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10-02-2015 11:06 AM - edited 02-20-2017 08:42 AM
Mastering Simplicity Studio 1. Understanding hardware and software correlation
Energy Profiler is a tool that we see hardware and software teams use to visualize system level energy consumption. The Profiler makes it easier to realize that there is an interdependence between both disciplines when it comes to maximizing battery life of a device.
Mastering Simplicity Studio 2. Finding the Faulty Function
If both hardware and software are responsible for the overall energy consumption in an application, how exactly would the software engineer know which part of the code he or she should focus when it comes to optimizing for energy consumption? Energy Profiler has a function view at the bottom of the screen that can help with this.
Mastering Simplicity Studio 3. Using Range View to Find Energy Bugs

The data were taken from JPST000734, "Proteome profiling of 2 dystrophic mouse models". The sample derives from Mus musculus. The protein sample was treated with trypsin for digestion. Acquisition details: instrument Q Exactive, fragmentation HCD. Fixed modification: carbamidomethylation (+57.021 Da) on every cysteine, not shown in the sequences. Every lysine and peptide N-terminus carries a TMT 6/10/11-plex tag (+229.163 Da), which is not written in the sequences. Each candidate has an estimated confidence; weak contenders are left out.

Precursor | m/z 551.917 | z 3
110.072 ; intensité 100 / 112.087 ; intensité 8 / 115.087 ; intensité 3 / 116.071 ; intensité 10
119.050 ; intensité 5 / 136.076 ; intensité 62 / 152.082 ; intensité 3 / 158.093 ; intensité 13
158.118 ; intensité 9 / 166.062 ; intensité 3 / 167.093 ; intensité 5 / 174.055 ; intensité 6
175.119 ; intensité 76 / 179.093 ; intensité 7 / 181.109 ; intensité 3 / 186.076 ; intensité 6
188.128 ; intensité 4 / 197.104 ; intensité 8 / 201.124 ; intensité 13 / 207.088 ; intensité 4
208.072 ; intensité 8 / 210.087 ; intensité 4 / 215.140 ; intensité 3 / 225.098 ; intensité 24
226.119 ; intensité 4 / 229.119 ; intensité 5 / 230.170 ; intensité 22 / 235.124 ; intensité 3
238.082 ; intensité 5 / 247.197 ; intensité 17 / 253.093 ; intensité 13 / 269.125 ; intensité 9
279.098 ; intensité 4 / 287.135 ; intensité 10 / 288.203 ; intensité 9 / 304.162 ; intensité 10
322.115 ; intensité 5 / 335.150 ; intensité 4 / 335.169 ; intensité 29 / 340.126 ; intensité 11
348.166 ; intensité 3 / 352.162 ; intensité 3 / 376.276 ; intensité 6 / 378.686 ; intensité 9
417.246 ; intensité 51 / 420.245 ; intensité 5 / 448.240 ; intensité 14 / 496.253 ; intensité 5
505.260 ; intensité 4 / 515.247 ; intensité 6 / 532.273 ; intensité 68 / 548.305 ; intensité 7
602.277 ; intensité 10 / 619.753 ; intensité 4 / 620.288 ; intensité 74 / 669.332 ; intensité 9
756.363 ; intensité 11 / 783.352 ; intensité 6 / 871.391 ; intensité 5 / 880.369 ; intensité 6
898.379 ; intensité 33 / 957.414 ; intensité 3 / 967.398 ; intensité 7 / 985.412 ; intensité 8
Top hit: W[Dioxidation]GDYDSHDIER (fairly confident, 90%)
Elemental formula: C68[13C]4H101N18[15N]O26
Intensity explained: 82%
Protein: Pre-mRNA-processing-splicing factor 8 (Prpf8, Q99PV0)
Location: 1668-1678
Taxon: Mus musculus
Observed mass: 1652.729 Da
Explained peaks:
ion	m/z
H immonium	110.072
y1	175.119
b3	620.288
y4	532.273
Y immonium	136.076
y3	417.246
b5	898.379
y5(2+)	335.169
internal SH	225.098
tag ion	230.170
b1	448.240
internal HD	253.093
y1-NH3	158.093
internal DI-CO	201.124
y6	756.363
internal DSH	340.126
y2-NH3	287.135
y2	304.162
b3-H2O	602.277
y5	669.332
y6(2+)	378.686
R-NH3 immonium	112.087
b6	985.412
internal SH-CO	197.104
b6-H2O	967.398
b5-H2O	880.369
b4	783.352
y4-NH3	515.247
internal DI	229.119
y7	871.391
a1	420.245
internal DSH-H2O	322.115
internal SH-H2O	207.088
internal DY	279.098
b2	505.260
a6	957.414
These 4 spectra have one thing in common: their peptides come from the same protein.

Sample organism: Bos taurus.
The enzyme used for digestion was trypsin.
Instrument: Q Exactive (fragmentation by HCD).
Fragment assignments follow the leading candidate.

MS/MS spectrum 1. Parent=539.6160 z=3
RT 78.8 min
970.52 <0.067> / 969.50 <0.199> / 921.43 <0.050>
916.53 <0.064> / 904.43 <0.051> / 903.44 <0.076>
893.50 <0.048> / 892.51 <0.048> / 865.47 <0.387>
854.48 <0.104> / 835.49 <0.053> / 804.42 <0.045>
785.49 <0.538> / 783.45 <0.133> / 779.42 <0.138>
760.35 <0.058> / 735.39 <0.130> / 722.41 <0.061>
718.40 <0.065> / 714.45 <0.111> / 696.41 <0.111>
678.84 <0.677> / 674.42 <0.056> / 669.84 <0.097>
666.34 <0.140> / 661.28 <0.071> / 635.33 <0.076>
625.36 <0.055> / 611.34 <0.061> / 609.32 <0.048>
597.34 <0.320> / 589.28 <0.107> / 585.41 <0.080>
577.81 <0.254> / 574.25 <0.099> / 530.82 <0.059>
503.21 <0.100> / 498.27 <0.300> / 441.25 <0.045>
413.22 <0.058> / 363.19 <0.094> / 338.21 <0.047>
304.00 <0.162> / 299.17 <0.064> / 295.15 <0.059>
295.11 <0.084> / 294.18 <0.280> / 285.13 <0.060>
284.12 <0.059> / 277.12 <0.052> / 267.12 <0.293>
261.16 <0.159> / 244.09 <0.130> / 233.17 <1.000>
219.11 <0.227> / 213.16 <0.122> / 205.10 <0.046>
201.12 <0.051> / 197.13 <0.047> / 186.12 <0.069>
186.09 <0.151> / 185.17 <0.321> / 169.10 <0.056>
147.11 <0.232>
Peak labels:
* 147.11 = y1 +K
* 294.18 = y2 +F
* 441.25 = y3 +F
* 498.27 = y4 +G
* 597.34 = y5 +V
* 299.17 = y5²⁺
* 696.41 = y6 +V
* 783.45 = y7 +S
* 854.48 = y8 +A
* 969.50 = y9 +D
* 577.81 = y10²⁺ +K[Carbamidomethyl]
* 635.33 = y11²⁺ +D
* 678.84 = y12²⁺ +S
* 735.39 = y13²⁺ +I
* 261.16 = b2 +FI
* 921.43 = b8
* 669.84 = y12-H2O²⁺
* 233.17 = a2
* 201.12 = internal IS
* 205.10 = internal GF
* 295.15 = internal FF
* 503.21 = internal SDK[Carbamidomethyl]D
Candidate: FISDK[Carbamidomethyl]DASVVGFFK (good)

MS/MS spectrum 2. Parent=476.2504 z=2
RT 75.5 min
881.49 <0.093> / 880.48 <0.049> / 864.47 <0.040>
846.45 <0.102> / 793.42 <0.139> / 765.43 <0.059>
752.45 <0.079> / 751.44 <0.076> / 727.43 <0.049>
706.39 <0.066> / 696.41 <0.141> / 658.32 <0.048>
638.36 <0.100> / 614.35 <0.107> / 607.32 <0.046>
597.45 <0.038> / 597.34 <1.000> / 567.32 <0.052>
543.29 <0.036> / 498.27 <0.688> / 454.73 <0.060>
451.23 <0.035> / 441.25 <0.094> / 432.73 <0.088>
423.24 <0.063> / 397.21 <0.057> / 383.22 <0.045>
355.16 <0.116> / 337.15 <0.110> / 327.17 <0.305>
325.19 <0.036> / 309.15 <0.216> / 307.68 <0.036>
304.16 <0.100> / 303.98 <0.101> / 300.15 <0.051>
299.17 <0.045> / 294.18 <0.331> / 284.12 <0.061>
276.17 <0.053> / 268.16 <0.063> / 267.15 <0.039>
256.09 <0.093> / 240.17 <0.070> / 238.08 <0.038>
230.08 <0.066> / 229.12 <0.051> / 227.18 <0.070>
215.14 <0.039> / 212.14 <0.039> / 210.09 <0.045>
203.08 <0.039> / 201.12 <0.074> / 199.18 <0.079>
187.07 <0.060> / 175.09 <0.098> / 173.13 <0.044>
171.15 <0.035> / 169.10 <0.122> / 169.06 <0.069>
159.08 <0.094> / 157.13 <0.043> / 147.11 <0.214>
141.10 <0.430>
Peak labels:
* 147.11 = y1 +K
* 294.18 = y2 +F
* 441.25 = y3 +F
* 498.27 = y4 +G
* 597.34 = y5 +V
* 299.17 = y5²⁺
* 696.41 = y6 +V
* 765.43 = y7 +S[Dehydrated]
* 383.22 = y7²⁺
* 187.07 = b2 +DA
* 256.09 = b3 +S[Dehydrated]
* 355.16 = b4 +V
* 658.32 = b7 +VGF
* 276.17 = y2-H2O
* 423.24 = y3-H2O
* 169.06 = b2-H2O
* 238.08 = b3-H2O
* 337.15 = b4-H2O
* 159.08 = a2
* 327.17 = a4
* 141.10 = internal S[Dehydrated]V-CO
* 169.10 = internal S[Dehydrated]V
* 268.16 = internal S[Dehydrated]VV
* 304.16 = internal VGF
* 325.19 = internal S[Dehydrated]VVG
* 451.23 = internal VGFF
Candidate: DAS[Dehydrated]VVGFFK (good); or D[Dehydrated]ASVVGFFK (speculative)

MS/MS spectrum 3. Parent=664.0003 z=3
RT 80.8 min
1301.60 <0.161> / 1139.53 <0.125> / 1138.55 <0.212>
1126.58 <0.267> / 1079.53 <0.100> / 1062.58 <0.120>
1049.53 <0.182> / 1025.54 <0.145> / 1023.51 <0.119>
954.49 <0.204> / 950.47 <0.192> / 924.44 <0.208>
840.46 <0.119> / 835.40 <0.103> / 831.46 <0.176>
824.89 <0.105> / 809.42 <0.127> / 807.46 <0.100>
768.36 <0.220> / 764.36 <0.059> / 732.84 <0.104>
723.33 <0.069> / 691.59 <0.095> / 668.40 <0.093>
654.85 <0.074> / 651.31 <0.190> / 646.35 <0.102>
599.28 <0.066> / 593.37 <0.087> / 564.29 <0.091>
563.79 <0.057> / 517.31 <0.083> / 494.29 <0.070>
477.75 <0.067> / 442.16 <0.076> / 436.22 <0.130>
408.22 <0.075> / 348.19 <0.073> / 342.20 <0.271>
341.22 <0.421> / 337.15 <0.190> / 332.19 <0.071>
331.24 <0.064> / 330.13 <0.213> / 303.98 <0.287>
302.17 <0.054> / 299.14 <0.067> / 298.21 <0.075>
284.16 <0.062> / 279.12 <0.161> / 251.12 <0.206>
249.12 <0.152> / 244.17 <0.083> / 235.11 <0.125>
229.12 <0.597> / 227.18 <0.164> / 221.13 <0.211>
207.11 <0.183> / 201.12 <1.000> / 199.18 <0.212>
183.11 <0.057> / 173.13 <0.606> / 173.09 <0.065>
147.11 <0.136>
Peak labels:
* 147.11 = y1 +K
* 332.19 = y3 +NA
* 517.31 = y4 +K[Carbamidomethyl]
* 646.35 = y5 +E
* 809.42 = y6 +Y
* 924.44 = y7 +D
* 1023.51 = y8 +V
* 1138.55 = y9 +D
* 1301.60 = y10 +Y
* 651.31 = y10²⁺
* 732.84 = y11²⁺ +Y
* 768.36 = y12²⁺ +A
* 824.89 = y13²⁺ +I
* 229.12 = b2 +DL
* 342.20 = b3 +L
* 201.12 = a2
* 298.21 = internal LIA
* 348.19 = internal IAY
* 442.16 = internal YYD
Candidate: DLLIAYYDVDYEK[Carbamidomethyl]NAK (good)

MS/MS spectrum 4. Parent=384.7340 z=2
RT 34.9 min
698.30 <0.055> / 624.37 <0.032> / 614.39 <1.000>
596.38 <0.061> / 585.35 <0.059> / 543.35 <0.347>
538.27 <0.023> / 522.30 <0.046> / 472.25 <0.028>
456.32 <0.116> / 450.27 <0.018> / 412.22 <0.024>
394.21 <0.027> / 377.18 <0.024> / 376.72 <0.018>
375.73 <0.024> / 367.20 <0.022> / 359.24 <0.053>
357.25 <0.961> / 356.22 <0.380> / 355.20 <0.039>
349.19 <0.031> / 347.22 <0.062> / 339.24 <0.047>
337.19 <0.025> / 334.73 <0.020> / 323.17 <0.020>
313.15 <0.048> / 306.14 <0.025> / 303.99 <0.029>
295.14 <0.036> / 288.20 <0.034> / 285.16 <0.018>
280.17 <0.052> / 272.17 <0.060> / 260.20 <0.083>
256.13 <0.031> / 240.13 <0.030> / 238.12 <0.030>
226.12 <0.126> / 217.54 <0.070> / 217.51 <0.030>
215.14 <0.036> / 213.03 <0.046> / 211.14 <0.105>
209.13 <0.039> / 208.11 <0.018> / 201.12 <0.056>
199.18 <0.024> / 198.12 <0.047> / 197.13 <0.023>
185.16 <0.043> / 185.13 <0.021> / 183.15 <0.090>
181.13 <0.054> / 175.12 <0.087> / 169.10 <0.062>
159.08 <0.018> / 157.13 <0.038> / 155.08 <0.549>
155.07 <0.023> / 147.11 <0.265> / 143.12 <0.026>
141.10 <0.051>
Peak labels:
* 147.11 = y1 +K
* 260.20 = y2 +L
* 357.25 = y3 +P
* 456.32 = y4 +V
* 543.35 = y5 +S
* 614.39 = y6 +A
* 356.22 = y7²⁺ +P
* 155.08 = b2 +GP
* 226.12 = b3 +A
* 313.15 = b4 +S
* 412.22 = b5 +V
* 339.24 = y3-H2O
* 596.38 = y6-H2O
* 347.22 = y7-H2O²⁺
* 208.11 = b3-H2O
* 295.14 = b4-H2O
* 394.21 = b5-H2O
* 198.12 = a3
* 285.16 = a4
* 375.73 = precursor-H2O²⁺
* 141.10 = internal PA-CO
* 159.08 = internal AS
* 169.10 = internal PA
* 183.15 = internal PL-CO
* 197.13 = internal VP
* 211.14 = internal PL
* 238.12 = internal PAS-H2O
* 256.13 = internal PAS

A typical battery operated device will sleep a vast majority of time, wake-up, do some work, and then go back to sleep. In the awake states, the energy graph may be quite volatile. It can be very useful to understand the energy profile of this specific range.
Mastering Simplicity Studio 4. Avoid Energy Violations with Thresholds
There are times when you desperately want to keep energy consumption below 1 uA in a sleep mode, just as an example, and tally how often your application rises above that mark. To do this, use the threshold feature in Energy Profiler.
Mastering Simplicity Studio 5. Iterating Energy Efficiency with Energy Score
When I change a line of code in my embedded application, it is not always easy for me to predict how that change will actually affect the system’s overall energy consumption. Since energy is the product of power over time, a little change, in for instance a sensor reading routine, might affect the system in a bigger way than I initially thought.
Mastering Simplicity Studio 6. Navigating the Built-in Oscilloscope Feature
Sometimes, engineers, especially hardware engineers prefer to use an oscilloscope to analyze the energy behavior of their application. With the new Energy Profiler, we deliberately designed the energy graph to look and behave like an oscilloscope.